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First week of February celebrations

  • Published on February 1, 2019

first week of February celebrations Read Aloud Day, Children's Mental Health Week, Chinese New Year

In the first week of February, celebrations include World Read Aloud Day, Children’s Mental Health Week and Chinese New Year.

Readilearn has lessons ready to assist you with each of these celebrations.

World Read Aloud Day

First up is World Read Aloud Day on 1 February—today! The day aims to encourage people everywhere to “read aloud together and share stories to advocate for literacy as a human right that belongs to all people“.

Perhaps no one knows better than teachers of young children the importance of reading aloud. Children who come to school having been read to at home have the advantage of more extensive vocabularies and proficiency with language, greater general knowledge and interest in the world around them, and an interest in books and learning. These advantages contribute to success in school and life.

Making time for reading aloud in a busy class program is a priority for teachers of children in their first three years of school. Opportunities occur in every subject area, and it is not difficult to find ways of working a few extra stories into the program. Why not use World Read Aloud Day as an excuse to read a few more books than usual (as if an excuse is needed).

If you are unsure where to start selecting, visit the library and ask the librarian for suggestions, or take the class with you and ask them to each choose a book they’d like to hear.

Jennie Fitzkee - The Importance of Reading Aloud for International Read to Me Day

The guest post by teacher Jennie Fitzkee on the importance of reading aloud is also full of suggestions.

Five of my favourite picture books (of which there are hundreds so impossible to list) are:

  • Koala Lou by Mem Fox
  • Where’s My Teddy by Jez Alborough
  • The Very Blue Thingamajig by Narelle Oliver
  • Circle by Jeannie Baker
  • One Less Fish by Kim Michelle Toft

Of course, books perfect for reading aloud to young children, are not only picture books. Children love listening to longer stories and using their imaginations to visualise events. They love to experience the development of character and plot that occurs from chapter to chapter and eagerly await each session.

Five of my favourite chapter books (of which there are many so impossible to list) for reading aloud to young children are:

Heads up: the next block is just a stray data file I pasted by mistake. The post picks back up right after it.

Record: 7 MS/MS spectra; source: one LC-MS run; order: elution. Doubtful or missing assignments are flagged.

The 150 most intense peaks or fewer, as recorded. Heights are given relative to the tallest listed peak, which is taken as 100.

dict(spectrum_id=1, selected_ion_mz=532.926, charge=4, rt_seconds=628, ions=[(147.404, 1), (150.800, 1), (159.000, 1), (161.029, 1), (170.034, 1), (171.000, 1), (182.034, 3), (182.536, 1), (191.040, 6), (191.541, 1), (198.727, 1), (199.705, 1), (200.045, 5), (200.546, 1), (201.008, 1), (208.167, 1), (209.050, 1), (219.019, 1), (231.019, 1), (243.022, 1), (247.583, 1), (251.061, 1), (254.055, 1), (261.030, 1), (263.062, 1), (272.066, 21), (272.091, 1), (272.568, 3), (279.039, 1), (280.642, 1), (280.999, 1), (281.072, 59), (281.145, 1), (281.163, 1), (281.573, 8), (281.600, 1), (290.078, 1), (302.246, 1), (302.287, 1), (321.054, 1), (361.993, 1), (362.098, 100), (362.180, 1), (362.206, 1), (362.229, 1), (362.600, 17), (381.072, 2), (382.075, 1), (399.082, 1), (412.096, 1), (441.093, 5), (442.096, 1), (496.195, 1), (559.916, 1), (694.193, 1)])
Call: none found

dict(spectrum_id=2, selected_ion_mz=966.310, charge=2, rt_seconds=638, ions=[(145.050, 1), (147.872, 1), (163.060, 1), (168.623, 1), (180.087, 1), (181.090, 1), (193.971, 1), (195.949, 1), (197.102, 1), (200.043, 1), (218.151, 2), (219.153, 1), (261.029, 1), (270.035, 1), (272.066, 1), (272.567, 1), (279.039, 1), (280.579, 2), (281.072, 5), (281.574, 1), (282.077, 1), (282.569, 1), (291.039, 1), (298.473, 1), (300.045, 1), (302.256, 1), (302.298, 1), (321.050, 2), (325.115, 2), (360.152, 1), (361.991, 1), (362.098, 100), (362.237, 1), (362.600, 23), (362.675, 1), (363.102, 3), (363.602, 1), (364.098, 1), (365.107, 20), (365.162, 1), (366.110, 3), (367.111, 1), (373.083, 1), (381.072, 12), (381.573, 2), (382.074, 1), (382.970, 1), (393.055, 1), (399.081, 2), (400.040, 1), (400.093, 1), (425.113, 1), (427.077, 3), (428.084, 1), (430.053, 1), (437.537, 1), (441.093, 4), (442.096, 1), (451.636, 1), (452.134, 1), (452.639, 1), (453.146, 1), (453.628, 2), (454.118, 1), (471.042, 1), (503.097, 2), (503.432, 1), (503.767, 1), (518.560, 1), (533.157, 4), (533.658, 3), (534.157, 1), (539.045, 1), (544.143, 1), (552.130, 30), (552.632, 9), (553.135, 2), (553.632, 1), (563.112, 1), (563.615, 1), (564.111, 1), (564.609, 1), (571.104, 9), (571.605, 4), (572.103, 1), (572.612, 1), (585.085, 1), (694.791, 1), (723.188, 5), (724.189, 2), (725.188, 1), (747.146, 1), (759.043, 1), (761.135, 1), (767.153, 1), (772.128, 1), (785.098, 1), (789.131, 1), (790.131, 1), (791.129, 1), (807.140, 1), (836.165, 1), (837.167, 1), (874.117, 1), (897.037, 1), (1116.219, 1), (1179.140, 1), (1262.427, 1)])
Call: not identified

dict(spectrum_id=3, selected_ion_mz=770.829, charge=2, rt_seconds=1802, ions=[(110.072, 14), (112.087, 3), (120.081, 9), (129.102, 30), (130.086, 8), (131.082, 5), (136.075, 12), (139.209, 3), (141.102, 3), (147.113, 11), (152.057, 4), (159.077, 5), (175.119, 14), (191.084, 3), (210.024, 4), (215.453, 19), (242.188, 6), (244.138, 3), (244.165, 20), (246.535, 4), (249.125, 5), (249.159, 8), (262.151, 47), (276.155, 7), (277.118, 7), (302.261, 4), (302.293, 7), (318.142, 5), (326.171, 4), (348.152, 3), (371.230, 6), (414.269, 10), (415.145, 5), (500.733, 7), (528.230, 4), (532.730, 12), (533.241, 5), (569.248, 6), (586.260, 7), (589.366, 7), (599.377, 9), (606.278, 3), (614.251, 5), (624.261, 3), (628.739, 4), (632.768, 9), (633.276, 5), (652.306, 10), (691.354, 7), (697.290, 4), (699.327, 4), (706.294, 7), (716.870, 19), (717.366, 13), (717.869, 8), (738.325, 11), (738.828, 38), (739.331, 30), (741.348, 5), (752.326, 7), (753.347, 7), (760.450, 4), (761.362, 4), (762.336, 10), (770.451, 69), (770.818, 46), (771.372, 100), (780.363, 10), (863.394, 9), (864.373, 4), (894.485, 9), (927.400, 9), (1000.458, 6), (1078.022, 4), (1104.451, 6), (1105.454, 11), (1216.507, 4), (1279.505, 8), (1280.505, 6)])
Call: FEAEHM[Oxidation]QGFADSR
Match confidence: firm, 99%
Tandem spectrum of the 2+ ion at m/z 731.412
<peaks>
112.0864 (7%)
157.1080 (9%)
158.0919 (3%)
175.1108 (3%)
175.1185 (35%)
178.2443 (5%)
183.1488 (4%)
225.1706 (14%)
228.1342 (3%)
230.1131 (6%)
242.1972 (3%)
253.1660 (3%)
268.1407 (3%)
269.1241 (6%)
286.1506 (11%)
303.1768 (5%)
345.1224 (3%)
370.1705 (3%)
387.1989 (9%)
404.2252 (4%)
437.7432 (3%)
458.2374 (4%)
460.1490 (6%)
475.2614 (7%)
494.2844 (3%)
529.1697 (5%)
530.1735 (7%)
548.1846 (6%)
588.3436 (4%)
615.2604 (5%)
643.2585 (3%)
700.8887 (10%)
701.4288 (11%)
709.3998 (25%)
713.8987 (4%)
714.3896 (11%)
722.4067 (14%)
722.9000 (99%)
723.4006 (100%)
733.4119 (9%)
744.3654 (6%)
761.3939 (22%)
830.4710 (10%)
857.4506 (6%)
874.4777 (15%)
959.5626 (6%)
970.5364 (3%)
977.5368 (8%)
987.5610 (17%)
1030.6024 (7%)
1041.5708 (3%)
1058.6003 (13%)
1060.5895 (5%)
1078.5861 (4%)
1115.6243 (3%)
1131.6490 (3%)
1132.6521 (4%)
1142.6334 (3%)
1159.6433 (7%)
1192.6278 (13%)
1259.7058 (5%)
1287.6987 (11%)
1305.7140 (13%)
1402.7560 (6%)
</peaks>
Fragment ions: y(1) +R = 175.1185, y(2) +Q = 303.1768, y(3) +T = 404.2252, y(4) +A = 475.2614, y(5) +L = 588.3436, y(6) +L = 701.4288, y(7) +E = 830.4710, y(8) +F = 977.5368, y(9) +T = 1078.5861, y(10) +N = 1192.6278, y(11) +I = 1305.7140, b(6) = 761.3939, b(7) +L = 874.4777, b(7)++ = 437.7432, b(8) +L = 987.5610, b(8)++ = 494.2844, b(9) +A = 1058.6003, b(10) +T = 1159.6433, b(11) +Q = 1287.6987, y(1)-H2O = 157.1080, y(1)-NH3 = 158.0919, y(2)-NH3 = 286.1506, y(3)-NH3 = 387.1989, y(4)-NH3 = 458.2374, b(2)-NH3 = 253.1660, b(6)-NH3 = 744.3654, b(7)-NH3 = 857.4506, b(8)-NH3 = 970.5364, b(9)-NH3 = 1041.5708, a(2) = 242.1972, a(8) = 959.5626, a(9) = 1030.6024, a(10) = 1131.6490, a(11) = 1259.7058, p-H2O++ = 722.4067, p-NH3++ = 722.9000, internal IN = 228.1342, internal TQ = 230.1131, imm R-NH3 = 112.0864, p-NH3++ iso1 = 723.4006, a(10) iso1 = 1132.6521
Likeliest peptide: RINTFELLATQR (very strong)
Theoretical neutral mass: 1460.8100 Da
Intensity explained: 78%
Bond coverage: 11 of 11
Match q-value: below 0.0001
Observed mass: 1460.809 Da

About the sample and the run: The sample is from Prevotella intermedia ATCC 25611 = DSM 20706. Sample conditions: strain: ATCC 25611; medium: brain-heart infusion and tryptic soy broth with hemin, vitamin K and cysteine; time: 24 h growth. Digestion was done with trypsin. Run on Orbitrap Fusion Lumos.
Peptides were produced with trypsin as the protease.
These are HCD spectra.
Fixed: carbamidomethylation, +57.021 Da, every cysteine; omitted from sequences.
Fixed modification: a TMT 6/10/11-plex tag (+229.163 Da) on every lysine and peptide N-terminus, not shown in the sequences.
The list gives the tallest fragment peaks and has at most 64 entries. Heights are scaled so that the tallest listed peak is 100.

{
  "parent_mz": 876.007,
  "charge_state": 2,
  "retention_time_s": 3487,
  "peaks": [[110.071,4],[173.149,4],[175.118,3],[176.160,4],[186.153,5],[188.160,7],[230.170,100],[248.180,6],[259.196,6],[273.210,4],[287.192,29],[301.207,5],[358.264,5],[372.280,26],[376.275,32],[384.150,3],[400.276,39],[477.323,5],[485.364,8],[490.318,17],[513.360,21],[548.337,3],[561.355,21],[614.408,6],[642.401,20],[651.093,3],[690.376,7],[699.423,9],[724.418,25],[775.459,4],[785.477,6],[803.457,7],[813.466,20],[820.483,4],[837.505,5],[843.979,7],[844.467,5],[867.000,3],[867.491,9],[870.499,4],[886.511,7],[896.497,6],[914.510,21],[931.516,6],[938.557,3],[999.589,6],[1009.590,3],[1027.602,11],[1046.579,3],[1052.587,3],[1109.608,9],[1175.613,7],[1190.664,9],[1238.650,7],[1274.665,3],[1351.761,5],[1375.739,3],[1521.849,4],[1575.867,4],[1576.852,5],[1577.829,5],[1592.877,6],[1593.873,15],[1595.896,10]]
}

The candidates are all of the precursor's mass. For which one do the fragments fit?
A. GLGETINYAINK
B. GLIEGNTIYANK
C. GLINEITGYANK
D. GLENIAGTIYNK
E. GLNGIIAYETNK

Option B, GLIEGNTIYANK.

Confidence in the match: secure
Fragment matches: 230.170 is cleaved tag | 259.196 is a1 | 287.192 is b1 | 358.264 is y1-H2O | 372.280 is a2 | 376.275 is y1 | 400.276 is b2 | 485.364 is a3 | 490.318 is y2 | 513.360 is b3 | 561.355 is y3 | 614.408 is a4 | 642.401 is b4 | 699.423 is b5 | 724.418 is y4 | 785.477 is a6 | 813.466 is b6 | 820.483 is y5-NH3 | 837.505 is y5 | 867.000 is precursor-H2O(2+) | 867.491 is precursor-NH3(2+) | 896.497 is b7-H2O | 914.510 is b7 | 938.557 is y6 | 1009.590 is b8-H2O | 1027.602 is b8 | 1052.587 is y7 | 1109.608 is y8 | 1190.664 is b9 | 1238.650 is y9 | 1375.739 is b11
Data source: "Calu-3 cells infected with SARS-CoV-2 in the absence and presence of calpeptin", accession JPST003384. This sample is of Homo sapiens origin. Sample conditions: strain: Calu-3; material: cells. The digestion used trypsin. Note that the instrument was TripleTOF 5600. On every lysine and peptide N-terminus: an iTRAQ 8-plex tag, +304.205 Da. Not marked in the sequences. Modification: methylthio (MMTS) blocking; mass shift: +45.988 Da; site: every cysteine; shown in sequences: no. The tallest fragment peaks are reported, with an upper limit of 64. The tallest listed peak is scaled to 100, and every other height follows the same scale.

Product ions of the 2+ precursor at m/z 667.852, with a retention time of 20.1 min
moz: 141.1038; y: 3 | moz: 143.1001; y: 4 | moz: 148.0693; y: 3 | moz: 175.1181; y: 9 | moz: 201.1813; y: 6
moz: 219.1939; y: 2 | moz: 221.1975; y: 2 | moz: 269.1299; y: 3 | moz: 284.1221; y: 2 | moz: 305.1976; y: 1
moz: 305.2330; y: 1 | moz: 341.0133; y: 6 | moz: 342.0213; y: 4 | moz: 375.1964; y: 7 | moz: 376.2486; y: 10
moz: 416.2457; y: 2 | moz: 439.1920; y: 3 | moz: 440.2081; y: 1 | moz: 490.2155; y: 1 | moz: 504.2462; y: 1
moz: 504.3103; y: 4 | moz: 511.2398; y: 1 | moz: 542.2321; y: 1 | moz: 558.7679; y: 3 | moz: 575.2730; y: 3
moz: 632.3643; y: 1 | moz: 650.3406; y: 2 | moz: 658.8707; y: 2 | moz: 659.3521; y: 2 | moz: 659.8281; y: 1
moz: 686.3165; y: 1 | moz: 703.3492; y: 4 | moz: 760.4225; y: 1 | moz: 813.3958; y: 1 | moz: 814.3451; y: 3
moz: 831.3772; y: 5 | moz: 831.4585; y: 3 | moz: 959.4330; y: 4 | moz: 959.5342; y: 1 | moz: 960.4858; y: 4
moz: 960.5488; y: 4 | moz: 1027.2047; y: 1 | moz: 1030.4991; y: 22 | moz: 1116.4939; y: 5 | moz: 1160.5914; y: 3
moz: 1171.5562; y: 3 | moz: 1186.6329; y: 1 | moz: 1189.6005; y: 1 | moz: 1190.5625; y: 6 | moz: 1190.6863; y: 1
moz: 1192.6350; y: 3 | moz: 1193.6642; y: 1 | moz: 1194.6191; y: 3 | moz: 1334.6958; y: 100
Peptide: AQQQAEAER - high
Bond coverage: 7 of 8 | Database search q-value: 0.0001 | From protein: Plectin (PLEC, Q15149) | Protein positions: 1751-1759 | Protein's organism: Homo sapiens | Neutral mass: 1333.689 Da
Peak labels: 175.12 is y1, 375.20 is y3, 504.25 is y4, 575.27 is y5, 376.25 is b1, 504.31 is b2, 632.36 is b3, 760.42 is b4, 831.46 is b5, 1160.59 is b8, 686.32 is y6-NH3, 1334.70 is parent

• The Iron Man by Ted Hughes
  • Charlotte’s Web by E.B. White
  • The BFG by Roald Dahl
  • Pippi Longstocking by Astrid Lindgren
  • Winnie the Pooh by A. A. Milne

readilearn read aloud resources

Reading The Iron Man to spark imagination, inspire writing and motivate making nc

Responding to the Iron Man by Ted Hughes suggests reading aloud the introduction to The Iron Man and using it as a stimulus for discussion and writing.

Author Spotlight and Illustrator Spotlight: Any of the books highlighted through these author and illustrator interviews are on the readilearn recommended list, including the chapter books by Rebecca Johnson and Karen Tyrrell.

storytelling with Michael Rosen

While not strictly a read aloud, Storytelling with Michael Rosen’s Chocolate Cake is another great way of engaging children with language and story.

Another resource with great ideas is How to Celebrate World Read Aloud Day By Jacqui Murray at Ask a Tech Teacher:

Children’s Mental Health Week

Next up is Children’s Mental Health Week from 4 – 10 February. The purpose of the week is to encourage children to look after their bodies and their minds. A positive classroom environment that is both welcoming and supportive helps to ensure children stay happy with healthy mental attitudes. A positive classroom supports the development of self-esteem, self-confidence and the development of social skills including getting along with others.

A focus on developing social-emotional skills during mental health week provides opportunities for reading books and engaging children in activities that are conducive to positive attitudes.

readilearn resources promote mental health

Many of readilearn’s Character Development resources support the development of self-esteem, confidence and friendship skills: including:

Self-esteem and confidence

About me modelled writing

About me — Modelled writing

clever children a story about confidence to personalise

The Clever Children

Friendship skills

an alphabet of friendship words to use when teaching friendship skills in early childhood classroom

Busy Bees ABC of friendship

friendship superpower posters is a series of posters to support the development of friendship skills in an early childhood classroom

Friendship superpower posters

extend hand friendship

Extend the hand of friendship

Books to support your teaching around mental health

readilearn guest post by Kathy Hoopmann author

The post by Kathy Hoopmann Teaching children with ASD — ideas for the classroom presents ideas and resources to help teachers when working with children with ASD or other issues.